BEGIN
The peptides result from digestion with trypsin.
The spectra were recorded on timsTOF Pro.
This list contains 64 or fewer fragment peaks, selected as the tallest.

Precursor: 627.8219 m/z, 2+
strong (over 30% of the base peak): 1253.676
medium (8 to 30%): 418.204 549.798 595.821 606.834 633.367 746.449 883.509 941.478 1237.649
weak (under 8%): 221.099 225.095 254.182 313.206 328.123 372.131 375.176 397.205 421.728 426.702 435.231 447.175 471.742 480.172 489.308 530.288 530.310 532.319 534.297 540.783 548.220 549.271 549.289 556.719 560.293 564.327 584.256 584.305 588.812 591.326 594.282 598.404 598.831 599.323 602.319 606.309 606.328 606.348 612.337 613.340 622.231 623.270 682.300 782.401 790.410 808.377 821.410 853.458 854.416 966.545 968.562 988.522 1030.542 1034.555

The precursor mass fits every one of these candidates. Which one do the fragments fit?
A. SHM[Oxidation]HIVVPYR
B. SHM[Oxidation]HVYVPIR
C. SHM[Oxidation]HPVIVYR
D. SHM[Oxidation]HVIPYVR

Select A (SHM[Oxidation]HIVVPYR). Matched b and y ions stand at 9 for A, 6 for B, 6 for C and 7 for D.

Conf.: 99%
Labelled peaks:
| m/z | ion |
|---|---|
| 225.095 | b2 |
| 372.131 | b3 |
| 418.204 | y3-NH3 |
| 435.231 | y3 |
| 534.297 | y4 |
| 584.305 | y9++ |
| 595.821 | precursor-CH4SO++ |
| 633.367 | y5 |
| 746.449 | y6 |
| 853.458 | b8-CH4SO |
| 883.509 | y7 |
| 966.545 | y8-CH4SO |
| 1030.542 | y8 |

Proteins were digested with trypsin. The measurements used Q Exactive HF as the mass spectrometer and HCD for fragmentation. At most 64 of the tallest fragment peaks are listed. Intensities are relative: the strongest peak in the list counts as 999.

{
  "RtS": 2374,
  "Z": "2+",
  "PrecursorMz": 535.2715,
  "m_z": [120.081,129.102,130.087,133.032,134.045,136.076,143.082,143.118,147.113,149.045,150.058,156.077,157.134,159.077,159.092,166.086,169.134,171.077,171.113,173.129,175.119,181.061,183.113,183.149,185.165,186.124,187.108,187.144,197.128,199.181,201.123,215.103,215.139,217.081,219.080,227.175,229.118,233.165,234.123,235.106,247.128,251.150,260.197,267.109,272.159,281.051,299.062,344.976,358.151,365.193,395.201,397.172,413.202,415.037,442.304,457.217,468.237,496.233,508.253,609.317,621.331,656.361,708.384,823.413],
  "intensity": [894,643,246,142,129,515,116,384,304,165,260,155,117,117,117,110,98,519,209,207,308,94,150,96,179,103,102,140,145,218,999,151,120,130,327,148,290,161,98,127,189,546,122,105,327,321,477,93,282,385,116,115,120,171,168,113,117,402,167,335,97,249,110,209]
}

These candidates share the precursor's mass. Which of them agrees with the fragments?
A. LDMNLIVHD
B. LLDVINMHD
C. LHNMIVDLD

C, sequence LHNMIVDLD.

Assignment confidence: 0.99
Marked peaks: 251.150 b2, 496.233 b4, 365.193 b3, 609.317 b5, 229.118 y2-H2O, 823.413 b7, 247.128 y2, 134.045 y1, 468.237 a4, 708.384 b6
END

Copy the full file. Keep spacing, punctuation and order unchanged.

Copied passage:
The peptides result from digestion with trypsin.
The spectra were recorded on timsTOF Pro.
This list contains 64 or fewer fragment peaks, selected as the tallest.

Precursor: 627.8219 m/z, 2+
strong (over 30% of the base peak): 1253.676
medium (8 to 30%): 418.204 549.798 595.821 606.834 633.367 746.449 883.509 941.478 1237.649
weak (under 8%): 221.099 225.095 254.182 313.206 328.123 372.131 375.176 397.205 421.728 426.702 435.231 447.175 471.742 480.172 489.308 530.288 530.310 532.319 534.297 540.783 548.220 549.271 549.289 556.719 560.293 564.327 584.256 584.305 588.812 591.326 594.282 598.404 598.831 599.323 602.319 606.309 606.328 606.348 612.337 613.340 622.231 623.270 682.300 782.401 790.410 808.377 821.410 853.458 854.416 966.545 968.562 988.522 1030.542 1034.555

The precursor mass fits every one of these candidates. Which one do the fragments fit?
A. SHM[Oxidation]HIVVPYR
B. SHM[Oxidation]HVYVPIR
C. SHM[Oxidation]HPVIVYR
D. SHM[Oxidation]HVIPYVR

Select A (SHM[Oxidation]HIVVPYR). Matched b and y ions stand at 9 for A, 6 for B, 6 for C and 7 for D.

Conf.: 99%
Labelled peaks:
| m/z | ion |
|---|---|
| 225.095 | b2 |
| 372.131 | b3 |
| 418.204 | y3-NH3 |
| 435.231 | y3 |
| 534.297 | y4 |
| 584.305 | y9++ |
| 595.821 | precursor-CH4SO++ |
| 633.367 | y5 |
| 746.449 | y6 |
| 853.458 | b8-CH4SO |
| 883.509 | y7 |
| 966.545 | y8-CH4SO |
| 1030.542 | y8 |

Proteins were digested with trypsin. The measurements used Q Exactive HF as the mass spectrometer and HCD for fragmentation. At most 64 of the tallest fragment peaks are listed. Intensities are relative: the strongest peak in the list counts as 999.

{
  "RtS": 2374,
  "Z": "2+",
  "PrecursorMz": 535.2715,
  "m_z": [120.081,129.102,130.087,133.032,134.045,136.076,143.082,143.118,147.113,149.045,150.058,156.077,157.134,159.077,159.092,166.086,169.134,171.077,171.113,173.129,175.119,181.061,183.113,183.149,185.165,186.124,187.108,187.144,197.128,199.181,201.123,215.103,215.139,217.081,219.080,227.175,229.118,233.165,234.123,235.106,247.128,251.150,260.197,267.109,272.159,281.051,299.062,344.976,358.151,365.193,395.201,397.172,413.202,415.037,442.304,457.217,468.237,496.233,508.253,609.317,621.331,656.361,708.384,823.413],
  "intensity": [894,643,246,142,129,515,116,384,304,165,260,155,117,117,117,110,98,519,209,207,308,94,150,96,179,103,102,140,145,218,999,151,120,130,327,148,290,161,98,127,189,546,122,105,327,321,477,93,282,385,116,115,120,171,168,113,117,402,167,335,97,249,110,209]
}

These candidates share the precursor's mass. Which of them agrees with the fragments?
A. LDMNLIVHD
B. LLDVINMHD
C. LHNMIVDLD

C, sequence LHNMIVDLD.

Assignment confidence: 0.99
Marked peaks: 251.150 b2, 496.233 b4, 365.193 b3, 609.317 b5, 229.118 y2-H2O, 823.413 b7, 247.128 y2, 134.045 y1, 468.237 a4, 708.384 b6